The word John uses for 'bearing' is translated (and used in the sense of) 'take up' in 10:31. It was as if John saw as significant the Lord's willingness to take up the cross Himself, without waiting for it to be forced upon Him as it probably was on the other two. And there is a clear lesson for us, who fain would carry something of that cross. And yet the similarity of meaning within this word for 'taking up' and 'bearing / carrying' is further instructive. The Lord picked it up and was willing to carry it, but didn't make it to the end of the 'last walk', through understandable human weakness. Amidst the evident challenge of the cross, there is interwoven comfort indeed (as there is in the Lord's eager and positive acceptance of the thief, Joseph and Nicodemus, and the wondrous slowness of the Father's punishment of those ever-so-evil men who did the Lord to death).

The Lord had foreseen most aspects of His death: the handing over, the picking up of the cross, the carrying it, the being lifted up. In Lk. 15:5 the Lord spoke about how He as the good shepherd would carry the lost sheep on His shoulders, rejoicing. It is tempting to connect this with the way Christ spoke of His joy (Jn. 17:13) just hours before He was arrested. I am not suggesting there was any joy at all for the Lord in His carrying of the cross- not in the way we understand joy. But perhaps to Him, in His vocabulary, " my joy" meant something else; as for Him, 'eating' meant not eating food but doing the Father's will (Jn. 4:34). Whatever " rejoicing" , " my joy" meant for the Lord, He had that sense as He carried the cross on His shoulder.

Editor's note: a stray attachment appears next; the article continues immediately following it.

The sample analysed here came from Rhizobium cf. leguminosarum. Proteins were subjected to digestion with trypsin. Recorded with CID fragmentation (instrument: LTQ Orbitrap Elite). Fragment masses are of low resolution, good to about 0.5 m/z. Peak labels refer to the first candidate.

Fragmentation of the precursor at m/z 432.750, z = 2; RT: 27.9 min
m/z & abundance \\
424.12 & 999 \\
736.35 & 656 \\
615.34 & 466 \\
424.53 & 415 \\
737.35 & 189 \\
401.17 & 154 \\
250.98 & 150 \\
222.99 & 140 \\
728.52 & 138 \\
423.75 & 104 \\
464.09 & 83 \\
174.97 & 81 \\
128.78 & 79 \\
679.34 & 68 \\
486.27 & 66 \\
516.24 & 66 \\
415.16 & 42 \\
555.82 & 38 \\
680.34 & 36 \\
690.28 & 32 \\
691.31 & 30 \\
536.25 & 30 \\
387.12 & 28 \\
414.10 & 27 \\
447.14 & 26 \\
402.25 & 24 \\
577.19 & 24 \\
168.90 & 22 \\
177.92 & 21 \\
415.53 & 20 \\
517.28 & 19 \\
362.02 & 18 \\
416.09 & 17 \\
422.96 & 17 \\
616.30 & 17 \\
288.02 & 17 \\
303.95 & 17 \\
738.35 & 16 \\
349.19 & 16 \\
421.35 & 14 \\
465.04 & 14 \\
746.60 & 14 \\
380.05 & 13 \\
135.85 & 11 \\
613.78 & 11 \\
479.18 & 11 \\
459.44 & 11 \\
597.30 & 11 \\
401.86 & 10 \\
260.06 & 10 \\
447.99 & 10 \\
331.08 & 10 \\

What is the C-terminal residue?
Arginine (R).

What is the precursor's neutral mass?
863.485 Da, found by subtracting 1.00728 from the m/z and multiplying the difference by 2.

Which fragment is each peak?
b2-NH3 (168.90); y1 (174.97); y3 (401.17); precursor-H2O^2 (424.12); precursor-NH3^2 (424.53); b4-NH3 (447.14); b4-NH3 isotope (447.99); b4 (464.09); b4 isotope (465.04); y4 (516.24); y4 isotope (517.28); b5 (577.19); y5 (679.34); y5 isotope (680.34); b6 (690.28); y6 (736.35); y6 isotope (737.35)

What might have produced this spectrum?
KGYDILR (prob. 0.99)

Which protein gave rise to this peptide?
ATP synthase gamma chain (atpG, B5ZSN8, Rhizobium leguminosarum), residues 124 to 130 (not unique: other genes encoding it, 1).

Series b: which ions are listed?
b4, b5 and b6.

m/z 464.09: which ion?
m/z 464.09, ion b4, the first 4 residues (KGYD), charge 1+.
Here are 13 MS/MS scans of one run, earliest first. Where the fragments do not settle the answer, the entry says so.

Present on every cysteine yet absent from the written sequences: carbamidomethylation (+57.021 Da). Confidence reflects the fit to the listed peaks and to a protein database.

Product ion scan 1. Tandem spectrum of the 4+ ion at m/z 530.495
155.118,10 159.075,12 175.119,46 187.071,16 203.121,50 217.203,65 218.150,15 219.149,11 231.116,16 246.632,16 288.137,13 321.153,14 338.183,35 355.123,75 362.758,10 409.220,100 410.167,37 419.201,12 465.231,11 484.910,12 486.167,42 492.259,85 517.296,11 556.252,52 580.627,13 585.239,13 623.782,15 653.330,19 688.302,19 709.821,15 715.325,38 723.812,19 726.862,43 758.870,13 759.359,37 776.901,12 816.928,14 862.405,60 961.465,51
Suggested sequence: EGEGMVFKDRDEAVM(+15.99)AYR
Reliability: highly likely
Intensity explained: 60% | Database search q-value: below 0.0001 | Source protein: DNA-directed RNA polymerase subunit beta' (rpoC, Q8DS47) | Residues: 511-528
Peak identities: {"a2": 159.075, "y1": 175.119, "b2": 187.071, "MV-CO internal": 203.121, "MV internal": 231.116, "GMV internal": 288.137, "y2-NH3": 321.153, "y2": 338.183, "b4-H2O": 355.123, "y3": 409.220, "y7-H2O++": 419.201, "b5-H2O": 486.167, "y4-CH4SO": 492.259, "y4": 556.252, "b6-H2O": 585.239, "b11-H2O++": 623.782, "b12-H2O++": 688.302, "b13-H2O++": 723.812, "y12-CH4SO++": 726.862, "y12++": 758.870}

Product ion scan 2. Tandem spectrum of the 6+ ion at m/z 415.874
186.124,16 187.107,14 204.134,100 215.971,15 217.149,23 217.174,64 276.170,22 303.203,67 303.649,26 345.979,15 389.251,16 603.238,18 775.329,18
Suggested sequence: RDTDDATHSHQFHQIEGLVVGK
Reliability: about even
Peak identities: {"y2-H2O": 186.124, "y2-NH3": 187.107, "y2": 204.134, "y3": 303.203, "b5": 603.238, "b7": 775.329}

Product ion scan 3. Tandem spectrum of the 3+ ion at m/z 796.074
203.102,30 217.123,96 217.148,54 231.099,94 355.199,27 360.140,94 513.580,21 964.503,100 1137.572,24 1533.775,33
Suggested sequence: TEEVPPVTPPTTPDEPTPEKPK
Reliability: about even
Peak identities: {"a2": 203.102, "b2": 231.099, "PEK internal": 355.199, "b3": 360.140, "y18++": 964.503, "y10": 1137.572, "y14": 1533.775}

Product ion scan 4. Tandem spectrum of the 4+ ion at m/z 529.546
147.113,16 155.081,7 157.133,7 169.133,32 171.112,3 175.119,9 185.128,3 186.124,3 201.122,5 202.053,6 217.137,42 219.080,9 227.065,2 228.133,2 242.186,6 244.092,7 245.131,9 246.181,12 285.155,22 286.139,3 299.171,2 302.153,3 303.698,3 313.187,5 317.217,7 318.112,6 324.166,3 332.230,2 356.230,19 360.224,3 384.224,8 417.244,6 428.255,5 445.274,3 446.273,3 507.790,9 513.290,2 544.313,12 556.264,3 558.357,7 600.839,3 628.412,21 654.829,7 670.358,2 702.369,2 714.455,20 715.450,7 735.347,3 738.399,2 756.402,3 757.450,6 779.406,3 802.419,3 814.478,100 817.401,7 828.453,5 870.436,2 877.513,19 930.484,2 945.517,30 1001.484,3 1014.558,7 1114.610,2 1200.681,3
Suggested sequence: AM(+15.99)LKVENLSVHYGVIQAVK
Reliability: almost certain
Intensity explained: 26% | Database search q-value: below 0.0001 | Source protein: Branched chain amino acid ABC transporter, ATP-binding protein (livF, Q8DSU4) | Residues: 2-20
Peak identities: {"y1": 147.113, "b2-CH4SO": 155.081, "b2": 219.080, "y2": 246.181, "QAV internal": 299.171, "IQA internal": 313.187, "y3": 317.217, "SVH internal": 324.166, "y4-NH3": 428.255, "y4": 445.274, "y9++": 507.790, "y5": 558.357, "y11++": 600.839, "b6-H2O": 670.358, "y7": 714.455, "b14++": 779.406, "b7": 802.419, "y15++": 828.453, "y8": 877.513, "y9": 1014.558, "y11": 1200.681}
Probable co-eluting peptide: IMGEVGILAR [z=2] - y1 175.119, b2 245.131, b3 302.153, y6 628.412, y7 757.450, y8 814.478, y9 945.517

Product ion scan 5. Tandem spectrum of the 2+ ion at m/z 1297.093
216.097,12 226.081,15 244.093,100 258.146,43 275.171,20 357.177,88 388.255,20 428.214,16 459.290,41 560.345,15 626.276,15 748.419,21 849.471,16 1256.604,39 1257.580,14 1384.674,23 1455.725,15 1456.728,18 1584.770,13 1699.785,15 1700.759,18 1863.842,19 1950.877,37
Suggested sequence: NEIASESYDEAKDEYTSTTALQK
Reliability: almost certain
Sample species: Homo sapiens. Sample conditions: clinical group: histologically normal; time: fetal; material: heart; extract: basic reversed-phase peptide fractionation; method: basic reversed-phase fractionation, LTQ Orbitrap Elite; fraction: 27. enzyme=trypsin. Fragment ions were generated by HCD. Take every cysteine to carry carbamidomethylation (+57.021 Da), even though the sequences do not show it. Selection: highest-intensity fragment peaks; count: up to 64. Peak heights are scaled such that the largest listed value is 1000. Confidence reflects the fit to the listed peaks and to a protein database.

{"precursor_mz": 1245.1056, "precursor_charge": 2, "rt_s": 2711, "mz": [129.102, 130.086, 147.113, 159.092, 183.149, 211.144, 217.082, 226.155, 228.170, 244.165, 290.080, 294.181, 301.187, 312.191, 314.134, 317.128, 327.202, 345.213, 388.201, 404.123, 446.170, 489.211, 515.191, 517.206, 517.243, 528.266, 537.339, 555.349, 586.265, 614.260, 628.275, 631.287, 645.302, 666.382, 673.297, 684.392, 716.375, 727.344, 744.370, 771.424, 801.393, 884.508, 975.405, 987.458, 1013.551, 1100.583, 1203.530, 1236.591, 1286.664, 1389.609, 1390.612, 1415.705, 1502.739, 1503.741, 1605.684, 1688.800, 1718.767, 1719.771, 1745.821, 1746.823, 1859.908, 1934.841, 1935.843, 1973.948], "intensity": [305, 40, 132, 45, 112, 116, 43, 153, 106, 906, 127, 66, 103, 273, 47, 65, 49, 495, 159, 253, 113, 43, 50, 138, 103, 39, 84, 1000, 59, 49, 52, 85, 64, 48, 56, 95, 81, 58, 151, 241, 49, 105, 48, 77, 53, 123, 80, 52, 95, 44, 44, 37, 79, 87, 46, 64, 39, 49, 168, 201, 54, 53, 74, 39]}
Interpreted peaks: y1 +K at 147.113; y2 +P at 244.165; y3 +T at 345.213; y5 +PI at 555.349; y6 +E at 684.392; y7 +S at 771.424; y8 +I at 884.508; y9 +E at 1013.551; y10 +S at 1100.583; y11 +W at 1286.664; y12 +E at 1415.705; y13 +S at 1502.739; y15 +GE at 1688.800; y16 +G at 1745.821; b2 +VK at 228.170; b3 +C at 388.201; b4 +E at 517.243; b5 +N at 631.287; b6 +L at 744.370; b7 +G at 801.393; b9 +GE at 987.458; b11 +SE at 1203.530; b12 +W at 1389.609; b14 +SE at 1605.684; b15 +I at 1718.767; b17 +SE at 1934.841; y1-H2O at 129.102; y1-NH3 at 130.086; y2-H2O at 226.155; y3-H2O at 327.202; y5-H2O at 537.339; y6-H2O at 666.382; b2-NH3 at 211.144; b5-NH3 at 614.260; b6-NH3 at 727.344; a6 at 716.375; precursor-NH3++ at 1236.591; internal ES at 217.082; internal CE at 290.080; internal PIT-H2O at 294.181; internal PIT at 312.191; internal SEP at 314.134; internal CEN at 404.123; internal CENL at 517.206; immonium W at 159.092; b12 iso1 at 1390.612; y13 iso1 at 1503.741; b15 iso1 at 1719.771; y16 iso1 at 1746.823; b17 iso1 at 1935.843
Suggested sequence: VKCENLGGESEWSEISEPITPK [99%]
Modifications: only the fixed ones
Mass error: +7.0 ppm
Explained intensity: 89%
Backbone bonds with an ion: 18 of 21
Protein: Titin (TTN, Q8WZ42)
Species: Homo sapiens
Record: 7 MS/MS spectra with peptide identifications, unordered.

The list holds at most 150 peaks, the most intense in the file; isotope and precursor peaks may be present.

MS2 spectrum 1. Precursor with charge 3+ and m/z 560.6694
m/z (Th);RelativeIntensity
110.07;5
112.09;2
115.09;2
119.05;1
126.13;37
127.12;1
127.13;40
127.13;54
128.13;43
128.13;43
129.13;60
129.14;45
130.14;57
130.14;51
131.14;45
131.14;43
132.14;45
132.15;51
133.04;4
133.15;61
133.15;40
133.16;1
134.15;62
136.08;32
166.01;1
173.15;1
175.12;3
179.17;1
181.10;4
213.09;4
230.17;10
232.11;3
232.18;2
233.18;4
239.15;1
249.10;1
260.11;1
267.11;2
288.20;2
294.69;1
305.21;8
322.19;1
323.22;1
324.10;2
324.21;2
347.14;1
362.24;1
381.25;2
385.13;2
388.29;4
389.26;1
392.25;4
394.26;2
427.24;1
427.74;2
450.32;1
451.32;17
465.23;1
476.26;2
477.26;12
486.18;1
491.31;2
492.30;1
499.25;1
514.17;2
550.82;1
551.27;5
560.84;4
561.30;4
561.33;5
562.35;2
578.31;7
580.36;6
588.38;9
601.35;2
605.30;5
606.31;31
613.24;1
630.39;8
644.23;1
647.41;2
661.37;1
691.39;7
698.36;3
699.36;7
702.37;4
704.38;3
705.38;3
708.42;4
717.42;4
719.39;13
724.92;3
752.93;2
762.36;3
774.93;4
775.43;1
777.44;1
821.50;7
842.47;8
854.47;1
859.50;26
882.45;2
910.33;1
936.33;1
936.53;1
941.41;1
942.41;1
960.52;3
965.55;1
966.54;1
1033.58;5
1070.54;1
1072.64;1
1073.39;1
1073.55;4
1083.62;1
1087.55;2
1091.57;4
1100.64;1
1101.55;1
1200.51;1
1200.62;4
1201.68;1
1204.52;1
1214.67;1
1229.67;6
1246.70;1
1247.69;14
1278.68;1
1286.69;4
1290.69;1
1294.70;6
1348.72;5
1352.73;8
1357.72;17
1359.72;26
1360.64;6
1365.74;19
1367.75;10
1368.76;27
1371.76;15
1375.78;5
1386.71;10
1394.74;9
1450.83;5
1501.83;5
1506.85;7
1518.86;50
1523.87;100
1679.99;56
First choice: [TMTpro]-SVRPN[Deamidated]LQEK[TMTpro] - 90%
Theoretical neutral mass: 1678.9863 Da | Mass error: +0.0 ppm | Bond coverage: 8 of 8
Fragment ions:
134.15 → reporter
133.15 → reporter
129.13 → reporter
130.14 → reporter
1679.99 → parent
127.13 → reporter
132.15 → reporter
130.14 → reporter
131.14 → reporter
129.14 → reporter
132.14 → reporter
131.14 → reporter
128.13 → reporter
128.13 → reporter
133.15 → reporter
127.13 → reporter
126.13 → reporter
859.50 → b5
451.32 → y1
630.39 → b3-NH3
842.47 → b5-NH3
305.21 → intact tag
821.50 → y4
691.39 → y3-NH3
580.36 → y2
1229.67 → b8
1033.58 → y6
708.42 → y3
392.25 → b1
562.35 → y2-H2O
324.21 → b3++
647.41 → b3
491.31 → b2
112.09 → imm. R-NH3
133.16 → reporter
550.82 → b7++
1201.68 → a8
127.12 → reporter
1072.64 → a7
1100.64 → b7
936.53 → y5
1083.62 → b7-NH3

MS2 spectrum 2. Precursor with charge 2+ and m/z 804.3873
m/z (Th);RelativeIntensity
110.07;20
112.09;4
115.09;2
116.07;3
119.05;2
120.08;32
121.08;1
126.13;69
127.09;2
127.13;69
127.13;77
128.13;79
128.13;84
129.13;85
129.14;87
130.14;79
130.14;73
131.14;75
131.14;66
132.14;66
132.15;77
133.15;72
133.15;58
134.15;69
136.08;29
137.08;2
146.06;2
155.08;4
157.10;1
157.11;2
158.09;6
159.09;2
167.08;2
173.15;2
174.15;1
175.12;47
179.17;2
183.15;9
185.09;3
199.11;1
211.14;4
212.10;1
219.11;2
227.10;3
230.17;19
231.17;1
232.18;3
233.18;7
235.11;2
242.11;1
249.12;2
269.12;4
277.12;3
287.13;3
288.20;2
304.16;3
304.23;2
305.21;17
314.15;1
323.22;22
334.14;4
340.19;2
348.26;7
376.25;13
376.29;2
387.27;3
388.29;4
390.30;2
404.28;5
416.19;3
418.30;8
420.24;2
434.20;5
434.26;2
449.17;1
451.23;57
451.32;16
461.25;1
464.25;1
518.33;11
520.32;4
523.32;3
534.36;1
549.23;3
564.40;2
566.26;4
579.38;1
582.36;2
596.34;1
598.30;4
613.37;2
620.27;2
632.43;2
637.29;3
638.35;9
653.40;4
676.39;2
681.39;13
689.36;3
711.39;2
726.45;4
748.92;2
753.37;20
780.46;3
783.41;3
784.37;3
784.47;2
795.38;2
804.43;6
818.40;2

9 " The crossbar was carried...weighing 34 to 57 kg., was placed across the nape of the victim's neck and balanced along both shoulders. Usually the outstretched arms then were tied to the crossbar" (1) . This means that the Lord would have had His shoulders bowed forward as He walked to Golgotha, with both His hands lifted up against His chest. He evidently foresaw this in some detail when He described His mission to man as a shepherd carrying His lost sheep on both shoulders. Let's forever forget the picture of a happy, quiet lamb snugly bobbling along on the shepherd's shoulders. We are surely meant to fill in the details in the parables. The sheep, his underside covered in faeces and mud, would have been terrified; in confusion he would have struggled with the saviour shepherd. To be carried on His shoulders would have been a strange experience; he would have struggled and been awkward, as the shepherd stumbled along, gripping both paws against His chest with His uplifted hands. This was exactly the Lord's physical image as He stumbled to the place of crucifixion. He evidently saw the cross as a symbol of us, His struggling and awkward lost sheep. And every step of the way along the Via Dolorosa, Yahweh's enemies reproached every stumbling footstep of His anointed (Ps. 89:51). It was all this that made Him a true King and our unquestioned leader- for on His shoulders is to rest the authority of the Kingdom (Is. 9:5), because He bore His cross upon the same shoulders.